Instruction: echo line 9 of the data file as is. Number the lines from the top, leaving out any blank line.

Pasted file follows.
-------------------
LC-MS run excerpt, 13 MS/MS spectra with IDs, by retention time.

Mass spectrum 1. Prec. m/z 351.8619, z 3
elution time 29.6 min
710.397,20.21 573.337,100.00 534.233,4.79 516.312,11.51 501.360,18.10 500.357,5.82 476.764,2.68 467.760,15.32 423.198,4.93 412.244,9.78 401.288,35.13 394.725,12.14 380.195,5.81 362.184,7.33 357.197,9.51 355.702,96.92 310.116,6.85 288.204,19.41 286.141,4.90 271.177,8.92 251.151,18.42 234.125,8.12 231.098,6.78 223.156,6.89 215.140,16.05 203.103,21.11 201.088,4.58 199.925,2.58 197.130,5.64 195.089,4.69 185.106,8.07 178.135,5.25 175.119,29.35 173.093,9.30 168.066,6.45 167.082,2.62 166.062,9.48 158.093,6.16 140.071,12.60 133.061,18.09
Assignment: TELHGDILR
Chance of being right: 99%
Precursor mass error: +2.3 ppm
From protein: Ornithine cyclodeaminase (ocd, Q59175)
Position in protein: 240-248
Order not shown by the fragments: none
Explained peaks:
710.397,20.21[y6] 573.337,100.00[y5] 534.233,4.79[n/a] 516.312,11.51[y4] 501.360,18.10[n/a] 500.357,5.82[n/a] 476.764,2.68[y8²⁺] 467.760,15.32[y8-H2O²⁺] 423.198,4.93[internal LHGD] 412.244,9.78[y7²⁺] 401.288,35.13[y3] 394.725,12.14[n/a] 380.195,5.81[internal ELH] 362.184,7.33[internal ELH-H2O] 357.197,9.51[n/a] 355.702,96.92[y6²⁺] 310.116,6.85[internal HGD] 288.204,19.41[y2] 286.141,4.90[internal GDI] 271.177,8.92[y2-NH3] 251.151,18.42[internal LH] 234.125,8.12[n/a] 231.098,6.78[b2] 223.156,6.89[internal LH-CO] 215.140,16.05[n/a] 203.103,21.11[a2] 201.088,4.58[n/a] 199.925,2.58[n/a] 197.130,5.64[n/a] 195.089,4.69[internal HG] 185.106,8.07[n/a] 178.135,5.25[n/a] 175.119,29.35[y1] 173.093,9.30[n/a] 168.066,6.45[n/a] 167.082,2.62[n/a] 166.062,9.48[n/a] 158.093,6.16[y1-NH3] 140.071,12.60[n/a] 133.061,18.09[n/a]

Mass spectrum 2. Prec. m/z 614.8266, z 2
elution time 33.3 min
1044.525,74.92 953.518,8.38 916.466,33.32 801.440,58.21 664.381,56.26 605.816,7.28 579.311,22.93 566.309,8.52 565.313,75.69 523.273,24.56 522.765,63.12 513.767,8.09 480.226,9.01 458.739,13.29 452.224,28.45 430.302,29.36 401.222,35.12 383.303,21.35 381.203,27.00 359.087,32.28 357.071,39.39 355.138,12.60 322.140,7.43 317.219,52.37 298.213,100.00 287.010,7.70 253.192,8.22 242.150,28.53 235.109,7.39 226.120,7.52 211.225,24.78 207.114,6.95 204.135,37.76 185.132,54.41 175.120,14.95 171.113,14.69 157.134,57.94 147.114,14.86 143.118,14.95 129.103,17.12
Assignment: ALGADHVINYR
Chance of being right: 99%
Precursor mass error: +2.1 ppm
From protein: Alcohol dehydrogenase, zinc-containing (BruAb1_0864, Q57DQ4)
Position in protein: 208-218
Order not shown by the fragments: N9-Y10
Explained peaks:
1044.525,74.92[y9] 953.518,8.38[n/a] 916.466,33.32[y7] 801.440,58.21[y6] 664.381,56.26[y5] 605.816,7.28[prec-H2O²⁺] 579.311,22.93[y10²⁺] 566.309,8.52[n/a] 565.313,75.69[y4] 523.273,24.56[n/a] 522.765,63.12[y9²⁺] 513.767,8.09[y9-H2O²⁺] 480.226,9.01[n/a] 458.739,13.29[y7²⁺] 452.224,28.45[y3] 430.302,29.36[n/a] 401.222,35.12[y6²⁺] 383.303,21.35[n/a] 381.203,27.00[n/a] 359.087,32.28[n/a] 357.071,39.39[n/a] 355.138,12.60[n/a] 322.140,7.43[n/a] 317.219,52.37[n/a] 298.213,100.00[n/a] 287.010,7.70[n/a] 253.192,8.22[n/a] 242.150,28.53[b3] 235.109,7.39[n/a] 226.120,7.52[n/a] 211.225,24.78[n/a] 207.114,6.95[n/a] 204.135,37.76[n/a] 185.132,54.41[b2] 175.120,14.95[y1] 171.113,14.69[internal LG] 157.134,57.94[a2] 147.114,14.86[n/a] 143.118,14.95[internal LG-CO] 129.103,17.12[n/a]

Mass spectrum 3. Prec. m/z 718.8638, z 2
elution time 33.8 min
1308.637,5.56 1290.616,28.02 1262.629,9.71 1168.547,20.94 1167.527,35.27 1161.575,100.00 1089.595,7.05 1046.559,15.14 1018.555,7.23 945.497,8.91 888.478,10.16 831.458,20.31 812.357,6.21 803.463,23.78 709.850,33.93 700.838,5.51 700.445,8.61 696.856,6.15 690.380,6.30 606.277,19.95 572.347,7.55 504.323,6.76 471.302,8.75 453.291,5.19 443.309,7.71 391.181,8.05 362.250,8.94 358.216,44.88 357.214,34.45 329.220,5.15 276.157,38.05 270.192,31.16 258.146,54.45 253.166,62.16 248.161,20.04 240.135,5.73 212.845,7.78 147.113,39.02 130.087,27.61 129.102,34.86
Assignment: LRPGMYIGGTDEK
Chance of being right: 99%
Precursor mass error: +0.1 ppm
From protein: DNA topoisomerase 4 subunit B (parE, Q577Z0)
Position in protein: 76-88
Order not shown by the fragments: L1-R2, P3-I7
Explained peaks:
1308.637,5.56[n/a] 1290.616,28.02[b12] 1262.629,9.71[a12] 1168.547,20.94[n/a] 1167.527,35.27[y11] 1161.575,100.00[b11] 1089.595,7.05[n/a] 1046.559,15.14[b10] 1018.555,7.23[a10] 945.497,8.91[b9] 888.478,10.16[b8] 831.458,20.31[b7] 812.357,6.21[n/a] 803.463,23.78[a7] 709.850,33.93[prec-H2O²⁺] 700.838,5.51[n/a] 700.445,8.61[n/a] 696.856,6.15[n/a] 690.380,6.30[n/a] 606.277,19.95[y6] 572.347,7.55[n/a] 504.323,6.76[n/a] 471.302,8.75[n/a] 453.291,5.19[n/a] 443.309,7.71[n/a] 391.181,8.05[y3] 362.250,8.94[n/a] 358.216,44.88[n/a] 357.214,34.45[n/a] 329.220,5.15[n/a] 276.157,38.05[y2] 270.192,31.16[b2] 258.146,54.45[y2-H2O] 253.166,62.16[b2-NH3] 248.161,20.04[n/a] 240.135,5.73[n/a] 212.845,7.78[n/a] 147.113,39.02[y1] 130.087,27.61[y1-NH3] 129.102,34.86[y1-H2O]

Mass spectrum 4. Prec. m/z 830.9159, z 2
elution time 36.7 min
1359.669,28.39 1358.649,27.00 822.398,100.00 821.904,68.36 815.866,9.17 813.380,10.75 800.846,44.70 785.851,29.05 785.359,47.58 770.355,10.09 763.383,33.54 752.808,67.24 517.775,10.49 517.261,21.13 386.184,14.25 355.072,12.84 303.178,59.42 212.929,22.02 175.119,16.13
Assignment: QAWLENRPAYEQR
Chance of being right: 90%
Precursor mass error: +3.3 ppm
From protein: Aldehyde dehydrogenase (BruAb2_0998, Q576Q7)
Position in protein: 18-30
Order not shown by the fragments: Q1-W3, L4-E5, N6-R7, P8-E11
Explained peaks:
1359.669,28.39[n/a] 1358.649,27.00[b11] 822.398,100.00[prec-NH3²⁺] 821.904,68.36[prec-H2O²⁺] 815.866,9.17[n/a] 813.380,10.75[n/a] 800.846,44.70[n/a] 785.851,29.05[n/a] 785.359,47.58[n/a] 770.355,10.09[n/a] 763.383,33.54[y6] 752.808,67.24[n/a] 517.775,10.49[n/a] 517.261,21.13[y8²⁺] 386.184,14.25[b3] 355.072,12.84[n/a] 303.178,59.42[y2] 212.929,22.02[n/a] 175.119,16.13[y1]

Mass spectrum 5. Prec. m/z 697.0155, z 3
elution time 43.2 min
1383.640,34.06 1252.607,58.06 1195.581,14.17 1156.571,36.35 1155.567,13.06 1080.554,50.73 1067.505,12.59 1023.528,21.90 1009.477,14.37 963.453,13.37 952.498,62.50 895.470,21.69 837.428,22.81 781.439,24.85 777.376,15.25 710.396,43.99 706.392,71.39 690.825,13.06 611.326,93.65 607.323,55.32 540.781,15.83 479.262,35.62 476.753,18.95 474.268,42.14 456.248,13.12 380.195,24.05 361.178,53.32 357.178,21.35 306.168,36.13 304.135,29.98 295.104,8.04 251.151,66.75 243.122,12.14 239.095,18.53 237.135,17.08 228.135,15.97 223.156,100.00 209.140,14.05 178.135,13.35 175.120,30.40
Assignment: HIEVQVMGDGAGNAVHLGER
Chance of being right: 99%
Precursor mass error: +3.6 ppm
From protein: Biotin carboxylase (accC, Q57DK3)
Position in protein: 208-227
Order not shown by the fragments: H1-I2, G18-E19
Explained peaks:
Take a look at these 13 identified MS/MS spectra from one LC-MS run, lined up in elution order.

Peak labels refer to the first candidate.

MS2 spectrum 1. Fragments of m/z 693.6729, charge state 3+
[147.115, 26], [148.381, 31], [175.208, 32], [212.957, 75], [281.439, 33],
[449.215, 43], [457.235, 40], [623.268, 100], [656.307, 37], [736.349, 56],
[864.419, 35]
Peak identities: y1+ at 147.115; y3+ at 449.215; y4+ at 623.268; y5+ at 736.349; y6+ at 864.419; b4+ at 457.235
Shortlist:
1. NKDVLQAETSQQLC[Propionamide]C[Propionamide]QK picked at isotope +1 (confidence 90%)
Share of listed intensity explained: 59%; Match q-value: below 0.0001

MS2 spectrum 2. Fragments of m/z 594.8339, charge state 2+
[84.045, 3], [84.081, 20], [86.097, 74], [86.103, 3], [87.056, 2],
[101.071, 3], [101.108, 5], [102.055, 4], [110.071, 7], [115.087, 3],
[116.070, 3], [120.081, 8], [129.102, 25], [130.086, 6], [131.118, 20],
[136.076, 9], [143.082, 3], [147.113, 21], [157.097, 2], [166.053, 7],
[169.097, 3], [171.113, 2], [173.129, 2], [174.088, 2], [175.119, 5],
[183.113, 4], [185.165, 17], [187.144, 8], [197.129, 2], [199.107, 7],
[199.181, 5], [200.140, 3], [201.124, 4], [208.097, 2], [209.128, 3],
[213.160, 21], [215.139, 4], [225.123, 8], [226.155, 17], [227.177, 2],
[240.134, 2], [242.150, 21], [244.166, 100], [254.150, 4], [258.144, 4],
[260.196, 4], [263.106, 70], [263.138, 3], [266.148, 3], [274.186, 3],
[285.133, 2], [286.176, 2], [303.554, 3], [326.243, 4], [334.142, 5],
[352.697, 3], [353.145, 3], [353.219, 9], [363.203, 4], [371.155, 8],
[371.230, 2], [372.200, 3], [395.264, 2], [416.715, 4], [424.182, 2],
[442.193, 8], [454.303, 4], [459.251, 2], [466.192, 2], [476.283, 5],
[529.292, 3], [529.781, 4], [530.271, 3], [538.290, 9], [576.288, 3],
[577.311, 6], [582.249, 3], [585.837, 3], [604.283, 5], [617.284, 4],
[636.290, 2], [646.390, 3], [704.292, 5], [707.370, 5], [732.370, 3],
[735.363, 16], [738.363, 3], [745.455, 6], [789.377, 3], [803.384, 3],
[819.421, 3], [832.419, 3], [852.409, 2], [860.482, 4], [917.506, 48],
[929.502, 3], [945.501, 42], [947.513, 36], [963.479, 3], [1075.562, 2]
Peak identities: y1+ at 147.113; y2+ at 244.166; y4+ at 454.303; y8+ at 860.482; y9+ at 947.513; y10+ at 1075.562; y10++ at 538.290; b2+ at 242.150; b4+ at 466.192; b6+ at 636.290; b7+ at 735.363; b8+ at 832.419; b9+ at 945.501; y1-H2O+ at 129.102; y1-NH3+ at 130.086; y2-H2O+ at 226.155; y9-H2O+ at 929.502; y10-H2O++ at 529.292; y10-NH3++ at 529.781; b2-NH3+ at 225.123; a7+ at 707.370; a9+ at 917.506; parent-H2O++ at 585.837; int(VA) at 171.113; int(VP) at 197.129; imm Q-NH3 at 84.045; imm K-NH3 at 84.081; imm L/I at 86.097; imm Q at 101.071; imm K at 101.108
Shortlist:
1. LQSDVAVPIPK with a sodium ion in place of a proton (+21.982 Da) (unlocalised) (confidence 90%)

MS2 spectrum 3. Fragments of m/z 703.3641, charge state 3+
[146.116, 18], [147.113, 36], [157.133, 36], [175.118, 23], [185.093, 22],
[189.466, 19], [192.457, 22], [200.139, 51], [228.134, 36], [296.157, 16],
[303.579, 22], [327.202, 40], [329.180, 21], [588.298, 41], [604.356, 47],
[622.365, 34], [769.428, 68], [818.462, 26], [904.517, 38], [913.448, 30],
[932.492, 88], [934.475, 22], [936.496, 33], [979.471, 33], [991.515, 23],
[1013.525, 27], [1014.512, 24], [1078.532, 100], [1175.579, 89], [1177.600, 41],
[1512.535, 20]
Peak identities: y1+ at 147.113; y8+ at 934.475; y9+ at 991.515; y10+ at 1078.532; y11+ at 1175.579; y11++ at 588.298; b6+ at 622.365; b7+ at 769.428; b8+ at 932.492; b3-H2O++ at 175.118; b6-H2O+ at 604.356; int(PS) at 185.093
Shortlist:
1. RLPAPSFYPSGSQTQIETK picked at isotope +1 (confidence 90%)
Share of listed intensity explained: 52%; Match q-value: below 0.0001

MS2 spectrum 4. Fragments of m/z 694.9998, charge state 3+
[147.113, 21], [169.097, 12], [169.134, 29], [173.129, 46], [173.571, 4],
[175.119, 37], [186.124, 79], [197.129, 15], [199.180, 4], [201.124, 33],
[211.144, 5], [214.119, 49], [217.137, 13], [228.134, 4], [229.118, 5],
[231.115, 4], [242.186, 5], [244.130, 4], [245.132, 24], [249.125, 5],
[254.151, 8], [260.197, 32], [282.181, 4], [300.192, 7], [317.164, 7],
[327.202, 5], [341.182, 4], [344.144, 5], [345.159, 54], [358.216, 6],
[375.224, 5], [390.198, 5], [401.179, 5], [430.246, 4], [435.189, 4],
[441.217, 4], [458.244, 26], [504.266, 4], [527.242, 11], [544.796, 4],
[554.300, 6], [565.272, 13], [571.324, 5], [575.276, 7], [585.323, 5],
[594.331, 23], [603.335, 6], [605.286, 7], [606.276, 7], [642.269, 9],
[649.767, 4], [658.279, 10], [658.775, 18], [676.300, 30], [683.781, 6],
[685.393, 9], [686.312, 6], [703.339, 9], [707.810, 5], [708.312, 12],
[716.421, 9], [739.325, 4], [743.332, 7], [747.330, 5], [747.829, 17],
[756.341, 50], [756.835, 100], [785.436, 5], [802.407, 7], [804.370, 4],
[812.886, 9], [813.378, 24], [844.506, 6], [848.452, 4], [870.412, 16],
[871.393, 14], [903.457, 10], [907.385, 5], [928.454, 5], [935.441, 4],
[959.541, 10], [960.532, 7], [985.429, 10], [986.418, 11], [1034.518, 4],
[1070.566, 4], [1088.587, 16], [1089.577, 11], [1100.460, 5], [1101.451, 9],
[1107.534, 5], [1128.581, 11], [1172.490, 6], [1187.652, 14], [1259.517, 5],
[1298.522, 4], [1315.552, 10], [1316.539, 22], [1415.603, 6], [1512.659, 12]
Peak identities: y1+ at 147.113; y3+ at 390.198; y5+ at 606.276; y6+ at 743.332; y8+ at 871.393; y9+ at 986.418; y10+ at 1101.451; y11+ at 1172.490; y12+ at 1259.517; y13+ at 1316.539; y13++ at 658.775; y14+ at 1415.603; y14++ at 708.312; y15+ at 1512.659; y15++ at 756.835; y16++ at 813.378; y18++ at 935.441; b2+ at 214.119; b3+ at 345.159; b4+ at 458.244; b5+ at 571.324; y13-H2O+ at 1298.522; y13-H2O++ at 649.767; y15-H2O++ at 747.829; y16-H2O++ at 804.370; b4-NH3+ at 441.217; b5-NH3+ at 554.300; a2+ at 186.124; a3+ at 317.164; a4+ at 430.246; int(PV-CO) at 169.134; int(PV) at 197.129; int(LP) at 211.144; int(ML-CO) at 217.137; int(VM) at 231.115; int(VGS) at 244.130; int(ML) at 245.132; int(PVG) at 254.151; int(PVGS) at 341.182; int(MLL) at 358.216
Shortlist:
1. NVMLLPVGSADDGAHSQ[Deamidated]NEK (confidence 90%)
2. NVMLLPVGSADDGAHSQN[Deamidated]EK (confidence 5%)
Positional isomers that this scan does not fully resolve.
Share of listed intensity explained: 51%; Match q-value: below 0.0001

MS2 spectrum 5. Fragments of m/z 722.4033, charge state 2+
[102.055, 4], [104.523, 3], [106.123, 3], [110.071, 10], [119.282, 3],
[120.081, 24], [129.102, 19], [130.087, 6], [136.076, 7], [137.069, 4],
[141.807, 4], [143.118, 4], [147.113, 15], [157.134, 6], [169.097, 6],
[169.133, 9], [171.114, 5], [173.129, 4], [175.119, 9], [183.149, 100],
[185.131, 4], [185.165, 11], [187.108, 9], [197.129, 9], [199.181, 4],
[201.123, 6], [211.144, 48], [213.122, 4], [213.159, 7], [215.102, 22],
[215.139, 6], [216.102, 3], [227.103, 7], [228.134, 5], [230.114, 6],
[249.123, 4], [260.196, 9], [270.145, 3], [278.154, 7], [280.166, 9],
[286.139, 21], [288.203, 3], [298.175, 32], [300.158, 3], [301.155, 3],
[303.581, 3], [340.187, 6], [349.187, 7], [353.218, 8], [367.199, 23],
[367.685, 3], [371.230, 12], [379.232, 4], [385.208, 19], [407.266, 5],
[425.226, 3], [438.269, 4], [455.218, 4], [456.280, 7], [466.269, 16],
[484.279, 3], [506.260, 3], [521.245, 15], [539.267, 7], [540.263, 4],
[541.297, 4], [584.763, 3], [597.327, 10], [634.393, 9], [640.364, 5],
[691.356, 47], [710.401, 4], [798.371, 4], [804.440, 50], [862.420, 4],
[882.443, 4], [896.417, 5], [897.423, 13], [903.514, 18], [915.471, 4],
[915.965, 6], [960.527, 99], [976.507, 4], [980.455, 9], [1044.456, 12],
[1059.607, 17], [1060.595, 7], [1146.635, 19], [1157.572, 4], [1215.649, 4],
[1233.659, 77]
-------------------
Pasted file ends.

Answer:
Position in protein: 240-248